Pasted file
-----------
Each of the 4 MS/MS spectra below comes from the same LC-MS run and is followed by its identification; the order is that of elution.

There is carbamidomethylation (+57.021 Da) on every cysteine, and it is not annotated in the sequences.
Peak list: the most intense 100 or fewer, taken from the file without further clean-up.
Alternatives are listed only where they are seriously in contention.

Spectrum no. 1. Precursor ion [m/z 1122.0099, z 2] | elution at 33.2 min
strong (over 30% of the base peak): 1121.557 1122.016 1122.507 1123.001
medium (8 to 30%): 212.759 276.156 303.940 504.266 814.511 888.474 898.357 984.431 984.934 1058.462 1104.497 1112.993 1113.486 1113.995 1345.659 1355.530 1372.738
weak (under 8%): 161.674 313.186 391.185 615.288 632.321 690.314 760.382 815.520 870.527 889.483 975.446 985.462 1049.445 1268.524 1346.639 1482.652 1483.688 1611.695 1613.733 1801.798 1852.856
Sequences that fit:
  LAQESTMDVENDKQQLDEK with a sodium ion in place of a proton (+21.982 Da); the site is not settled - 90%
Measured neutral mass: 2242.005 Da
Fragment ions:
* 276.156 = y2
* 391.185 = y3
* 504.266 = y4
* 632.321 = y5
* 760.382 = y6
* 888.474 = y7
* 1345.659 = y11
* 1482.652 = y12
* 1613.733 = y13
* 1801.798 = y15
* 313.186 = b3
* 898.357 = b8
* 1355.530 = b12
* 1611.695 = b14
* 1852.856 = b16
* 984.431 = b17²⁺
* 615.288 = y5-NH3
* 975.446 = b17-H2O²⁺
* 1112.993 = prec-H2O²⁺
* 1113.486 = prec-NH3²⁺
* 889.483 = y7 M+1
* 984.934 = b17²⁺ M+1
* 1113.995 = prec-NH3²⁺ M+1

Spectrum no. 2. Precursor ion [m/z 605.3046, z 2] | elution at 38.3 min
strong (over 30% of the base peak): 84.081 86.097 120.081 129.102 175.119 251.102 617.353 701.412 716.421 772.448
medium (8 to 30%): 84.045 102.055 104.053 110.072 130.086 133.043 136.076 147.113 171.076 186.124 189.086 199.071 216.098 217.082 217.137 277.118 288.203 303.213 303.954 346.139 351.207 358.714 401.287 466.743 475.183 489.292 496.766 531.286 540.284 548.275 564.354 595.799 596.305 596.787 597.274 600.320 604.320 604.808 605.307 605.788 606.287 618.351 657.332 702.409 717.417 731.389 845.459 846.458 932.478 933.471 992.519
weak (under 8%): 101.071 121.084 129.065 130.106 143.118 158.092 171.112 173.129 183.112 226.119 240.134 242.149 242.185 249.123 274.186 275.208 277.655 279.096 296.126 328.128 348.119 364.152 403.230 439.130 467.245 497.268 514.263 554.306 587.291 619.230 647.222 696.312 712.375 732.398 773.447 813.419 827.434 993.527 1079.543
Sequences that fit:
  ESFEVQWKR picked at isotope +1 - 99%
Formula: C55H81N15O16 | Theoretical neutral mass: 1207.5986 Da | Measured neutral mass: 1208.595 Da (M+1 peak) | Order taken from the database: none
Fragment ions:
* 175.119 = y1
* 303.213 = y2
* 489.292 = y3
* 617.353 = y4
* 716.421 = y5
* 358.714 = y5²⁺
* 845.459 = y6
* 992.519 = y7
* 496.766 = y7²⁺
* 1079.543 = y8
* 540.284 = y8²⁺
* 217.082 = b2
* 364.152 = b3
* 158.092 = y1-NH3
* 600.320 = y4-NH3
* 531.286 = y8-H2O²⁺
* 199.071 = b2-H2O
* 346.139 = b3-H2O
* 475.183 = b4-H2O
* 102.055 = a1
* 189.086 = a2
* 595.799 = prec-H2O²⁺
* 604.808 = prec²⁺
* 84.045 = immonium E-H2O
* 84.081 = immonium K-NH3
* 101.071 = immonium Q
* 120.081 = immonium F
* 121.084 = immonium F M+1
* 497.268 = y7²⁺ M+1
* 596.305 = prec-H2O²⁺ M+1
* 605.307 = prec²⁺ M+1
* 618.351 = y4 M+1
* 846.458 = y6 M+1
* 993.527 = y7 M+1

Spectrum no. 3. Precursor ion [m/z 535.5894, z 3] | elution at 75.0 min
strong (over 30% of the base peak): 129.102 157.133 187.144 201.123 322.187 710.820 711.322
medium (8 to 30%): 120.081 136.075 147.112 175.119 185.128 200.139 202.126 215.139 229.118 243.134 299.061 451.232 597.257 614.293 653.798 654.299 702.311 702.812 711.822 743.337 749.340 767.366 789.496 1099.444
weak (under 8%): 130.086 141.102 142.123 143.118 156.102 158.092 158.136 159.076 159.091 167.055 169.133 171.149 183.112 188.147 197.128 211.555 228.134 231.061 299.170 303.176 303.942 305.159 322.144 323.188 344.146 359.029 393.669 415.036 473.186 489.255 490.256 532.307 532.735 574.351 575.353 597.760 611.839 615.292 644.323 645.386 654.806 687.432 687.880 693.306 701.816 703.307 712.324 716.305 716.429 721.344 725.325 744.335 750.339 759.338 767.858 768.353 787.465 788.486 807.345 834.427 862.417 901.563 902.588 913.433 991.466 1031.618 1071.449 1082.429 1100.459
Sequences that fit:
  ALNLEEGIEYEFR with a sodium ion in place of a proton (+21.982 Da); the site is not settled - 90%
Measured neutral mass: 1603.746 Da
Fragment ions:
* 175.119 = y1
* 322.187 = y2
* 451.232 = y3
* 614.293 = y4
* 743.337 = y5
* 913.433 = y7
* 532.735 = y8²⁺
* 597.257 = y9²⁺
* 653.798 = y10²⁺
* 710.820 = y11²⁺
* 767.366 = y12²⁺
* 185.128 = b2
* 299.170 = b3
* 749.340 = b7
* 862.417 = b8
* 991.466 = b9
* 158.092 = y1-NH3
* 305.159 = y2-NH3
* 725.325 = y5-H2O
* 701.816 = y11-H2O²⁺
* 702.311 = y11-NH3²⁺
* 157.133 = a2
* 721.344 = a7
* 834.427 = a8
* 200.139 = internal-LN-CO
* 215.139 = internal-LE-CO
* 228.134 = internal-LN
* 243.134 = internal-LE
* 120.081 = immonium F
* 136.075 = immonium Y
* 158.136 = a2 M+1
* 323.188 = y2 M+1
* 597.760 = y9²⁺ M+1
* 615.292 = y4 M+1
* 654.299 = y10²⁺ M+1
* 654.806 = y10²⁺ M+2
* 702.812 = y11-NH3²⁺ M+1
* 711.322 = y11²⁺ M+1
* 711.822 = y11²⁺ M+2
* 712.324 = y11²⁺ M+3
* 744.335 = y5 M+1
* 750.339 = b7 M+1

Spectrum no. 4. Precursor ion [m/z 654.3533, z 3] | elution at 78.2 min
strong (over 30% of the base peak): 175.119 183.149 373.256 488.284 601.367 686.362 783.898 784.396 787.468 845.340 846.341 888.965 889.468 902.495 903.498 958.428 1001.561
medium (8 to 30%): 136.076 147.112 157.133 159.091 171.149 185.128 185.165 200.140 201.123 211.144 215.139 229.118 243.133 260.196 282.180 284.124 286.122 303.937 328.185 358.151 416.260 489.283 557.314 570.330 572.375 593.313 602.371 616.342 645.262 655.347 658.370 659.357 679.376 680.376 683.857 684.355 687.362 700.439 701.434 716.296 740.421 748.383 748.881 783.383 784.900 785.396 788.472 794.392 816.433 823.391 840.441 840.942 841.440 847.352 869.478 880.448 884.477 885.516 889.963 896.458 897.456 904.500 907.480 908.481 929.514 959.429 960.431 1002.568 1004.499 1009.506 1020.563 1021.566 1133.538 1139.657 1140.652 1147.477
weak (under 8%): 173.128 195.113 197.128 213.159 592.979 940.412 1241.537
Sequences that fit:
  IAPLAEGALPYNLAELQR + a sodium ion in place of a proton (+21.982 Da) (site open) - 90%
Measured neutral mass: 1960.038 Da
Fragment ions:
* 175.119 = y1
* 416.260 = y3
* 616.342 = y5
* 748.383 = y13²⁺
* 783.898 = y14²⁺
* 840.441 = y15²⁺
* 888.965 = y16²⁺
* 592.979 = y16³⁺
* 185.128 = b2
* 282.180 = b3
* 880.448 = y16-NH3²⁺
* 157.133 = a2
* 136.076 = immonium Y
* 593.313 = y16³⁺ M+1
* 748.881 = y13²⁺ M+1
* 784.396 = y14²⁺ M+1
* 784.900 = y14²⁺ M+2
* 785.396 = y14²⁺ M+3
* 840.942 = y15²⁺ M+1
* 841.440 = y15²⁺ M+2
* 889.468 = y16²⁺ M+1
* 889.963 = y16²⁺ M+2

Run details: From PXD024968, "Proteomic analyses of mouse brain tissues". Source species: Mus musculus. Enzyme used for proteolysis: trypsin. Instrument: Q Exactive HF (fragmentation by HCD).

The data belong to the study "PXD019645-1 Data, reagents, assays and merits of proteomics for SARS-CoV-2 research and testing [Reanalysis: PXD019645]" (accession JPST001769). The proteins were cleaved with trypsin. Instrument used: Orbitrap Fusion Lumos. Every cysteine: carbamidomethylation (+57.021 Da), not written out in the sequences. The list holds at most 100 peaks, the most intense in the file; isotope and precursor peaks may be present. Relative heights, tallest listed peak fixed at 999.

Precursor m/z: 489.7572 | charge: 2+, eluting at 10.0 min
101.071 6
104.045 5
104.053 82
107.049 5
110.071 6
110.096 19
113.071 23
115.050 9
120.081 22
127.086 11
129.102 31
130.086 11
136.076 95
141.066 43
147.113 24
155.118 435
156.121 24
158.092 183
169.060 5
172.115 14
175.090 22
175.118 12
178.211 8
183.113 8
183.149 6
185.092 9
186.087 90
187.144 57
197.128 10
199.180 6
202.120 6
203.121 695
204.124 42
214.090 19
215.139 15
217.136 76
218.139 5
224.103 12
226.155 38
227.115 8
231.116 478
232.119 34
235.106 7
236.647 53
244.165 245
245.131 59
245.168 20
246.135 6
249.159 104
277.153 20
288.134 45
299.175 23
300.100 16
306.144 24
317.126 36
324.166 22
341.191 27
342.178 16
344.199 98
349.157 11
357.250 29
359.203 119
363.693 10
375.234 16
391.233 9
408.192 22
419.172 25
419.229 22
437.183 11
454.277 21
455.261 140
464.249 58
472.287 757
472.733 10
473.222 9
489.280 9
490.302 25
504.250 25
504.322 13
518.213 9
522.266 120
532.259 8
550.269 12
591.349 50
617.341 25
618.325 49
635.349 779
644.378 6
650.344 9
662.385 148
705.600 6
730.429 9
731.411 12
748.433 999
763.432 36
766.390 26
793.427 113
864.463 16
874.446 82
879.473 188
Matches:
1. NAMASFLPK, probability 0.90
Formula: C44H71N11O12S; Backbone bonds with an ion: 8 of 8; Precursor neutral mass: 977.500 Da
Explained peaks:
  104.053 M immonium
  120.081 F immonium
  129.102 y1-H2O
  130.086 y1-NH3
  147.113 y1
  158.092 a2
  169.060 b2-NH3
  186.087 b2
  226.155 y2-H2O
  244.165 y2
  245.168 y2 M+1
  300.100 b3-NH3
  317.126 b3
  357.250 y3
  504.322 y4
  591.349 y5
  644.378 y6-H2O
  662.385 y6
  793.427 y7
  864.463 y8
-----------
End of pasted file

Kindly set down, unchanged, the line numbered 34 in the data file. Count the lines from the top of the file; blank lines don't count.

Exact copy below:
* 984.934 = b17²⁺ M+1